For those uninitiated in goat barn upkeep, let me explain. When the weather gods are with you, cleaning a goat barn requires little effort. You sweep lightly and carry barn waste to the compost pile where three months later it will turn to gardening gold and will excite envy in the breasts of all your non-goat keeping neighbors especially if their soil is like that around here – hard red clay atop solid rock. After you have completed the aforementioned tasks, you spread agricultural lime topped with a light coating of wood shavings on the floor and you are good to go until the next day.
One detail (and an extremely important detail at that), the goats are not in the barn while you clean it. They are happily browsing in the fields, ruminating on the sorts of things about which goats ruminate (best not inquire too closely here), or establishing who is head goat. At Tickleberry Manor, Linnea (sometimes referred to as the High Priestess of Darkness by goat malcontents) currently holds this title. But I digress. Instead let me repeat, THE GOATS ARE NOT IN THE BARN WHILE YOU ARE CLEANING IT.
Rainy days, however, pose difficulties for those who do not have Kentucky-sized, horse barn Macmansions complete with air conditioning and satellite TV. For on a rainy day, your goats are with you while you clean. And goats love being helpful; however, your notion of helpful may not coincide with theirs.
Let me elaborate. You climb on the benches intent on sweeping off nannyberries and washing said bench down. But lo, you find eight goats already standing on the spot regarding you in a helpful manner. You sigh, decide to sweep the lower bench instead, but behold there stand the same twelve goats joined by a baby or two regarding you helpfully. So up you climb to the top bench, only to find the same twelve goats (give or take one or two) once again regarding you in a helpful manner.
What to do? You give up on the benches for the time being in favor of sweeping. Easy, yes? No. Five goats are standing right where you want to sweep, two goats are nibbling on the broom bristles, and somehow a baby goat has ended up on your head or shoulders, no doubt intending to supervise. Move to another section of the barn. Five goats right where you want to sweep and an extra baby on your shoulders butting heads with the baby that was already there.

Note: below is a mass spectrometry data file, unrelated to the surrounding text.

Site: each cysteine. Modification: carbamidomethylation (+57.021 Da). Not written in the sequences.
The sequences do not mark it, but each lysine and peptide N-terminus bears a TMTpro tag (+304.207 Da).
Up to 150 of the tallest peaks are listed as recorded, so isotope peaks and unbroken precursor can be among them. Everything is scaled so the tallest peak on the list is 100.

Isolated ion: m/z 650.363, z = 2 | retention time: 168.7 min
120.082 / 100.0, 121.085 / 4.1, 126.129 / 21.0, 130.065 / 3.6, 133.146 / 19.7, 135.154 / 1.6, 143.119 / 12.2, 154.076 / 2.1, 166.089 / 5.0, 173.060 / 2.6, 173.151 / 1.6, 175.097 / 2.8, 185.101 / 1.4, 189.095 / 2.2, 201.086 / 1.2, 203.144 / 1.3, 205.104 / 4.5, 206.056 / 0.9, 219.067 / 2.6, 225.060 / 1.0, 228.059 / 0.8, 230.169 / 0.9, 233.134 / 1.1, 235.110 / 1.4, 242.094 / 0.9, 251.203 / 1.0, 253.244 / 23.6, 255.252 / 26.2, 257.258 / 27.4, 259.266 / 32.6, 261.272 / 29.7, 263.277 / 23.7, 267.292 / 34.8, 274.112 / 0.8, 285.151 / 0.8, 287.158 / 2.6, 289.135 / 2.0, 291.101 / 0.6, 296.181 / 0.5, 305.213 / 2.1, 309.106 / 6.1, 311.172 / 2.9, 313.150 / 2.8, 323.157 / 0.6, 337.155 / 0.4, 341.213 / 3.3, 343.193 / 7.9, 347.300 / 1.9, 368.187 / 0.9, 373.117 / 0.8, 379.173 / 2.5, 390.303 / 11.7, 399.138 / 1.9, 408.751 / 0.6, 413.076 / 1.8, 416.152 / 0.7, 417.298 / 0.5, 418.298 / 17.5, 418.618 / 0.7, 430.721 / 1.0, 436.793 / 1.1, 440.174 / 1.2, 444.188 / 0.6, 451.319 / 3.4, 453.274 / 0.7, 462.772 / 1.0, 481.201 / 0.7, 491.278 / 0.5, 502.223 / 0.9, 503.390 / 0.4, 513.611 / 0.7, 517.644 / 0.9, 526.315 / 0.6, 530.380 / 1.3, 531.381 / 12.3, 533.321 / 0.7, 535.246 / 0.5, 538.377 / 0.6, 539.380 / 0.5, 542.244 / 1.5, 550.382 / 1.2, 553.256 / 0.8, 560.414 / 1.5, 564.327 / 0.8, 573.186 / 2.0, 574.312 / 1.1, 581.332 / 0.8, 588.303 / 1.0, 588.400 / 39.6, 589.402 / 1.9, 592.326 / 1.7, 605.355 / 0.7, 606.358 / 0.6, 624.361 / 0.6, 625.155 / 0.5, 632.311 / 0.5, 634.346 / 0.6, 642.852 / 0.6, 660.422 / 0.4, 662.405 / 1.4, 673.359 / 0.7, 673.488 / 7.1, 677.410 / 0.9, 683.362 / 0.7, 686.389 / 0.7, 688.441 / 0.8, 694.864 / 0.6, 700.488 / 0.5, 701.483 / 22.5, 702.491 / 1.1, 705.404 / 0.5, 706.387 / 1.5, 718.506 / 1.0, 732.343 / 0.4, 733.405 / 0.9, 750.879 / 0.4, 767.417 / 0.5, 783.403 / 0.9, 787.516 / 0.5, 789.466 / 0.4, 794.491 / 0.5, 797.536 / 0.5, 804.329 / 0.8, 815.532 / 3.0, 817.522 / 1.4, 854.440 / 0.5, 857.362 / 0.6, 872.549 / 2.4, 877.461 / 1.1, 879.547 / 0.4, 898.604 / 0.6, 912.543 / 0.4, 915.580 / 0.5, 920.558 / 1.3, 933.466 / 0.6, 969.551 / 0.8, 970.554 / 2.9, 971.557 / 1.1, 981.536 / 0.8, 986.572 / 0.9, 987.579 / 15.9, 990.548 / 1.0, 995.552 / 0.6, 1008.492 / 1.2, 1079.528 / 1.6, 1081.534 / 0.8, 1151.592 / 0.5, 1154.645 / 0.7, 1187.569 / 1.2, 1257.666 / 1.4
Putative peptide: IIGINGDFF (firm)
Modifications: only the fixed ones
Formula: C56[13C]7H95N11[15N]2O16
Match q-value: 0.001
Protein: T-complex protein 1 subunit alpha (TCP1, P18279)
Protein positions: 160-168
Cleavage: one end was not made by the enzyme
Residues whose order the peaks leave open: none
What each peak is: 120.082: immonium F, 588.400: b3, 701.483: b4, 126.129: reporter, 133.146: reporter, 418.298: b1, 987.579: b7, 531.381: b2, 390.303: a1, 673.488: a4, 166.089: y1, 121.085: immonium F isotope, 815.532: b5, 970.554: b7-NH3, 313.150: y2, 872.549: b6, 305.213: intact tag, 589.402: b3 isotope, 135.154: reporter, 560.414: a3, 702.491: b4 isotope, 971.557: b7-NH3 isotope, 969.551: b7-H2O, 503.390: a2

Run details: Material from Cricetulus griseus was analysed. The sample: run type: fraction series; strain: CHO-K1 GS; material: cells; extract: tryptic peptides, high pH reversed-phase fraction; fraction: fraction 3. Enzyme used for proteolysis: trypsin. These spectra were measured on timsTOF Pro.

“Perseverance,” you tell yourself. You wait until no goat is looking, dash back to the benches, fling yourself lengthways on the bench and start brushing, easing back slowly all the while. Four little baby goats and one tweenie examine this spectacle; decide that cleaning must be fun; thunder up the ramp; leap to the top bench and onto your back; and start issuing maahs of encouragement, which you by now sorely (and sorely is the operative word) need.
Eventually - after many hours - you have all barn matter swept into neat piles, at which point you bring in the trash barrels to load aforementioned and painfully gathered barn matter. Now if there is one item that excites a goat, it is an object that is round and makes noises if you hit it or it falls down. If you can jump into it, all the better.
You start to load the barrel – one pitchfork of barn waste in, two babies retrieved from the barrel, and so on. When the barrel is full, Esther, goat princess of high places, jumps on top, knocks the whole barrel over, and looks at you as if to say, “What a good goat am I.” At this point many thoughts are running through your head (what is left of it), but “Esther the good” is not one of them.
“Stiffer upper lip, think of England, and right ho,” you tell yourself. Somehow, someway, who knows, the waste gets carted out of the barn and into the tractor scoop … at which point, the rain ceases and the goats run out to play.
For the record, the author cleans out three barns a day. Life is good.
John Clark and Joseph the roving goat
For those of you who feel a sudden urge to leash train your goat, a couple of important tips to keep in mind ... well quite a few more than a couple:
The authors of this blog vary from entry to entry. Occasionally, I, Head Goat Breeder and Chief of Operations at Tickle Manor Goats, manage to get in a word edgewise; however, a lot of opinionated Nigeran Dwarf goats in fact rule the manor, so you may hear from them more often than from me.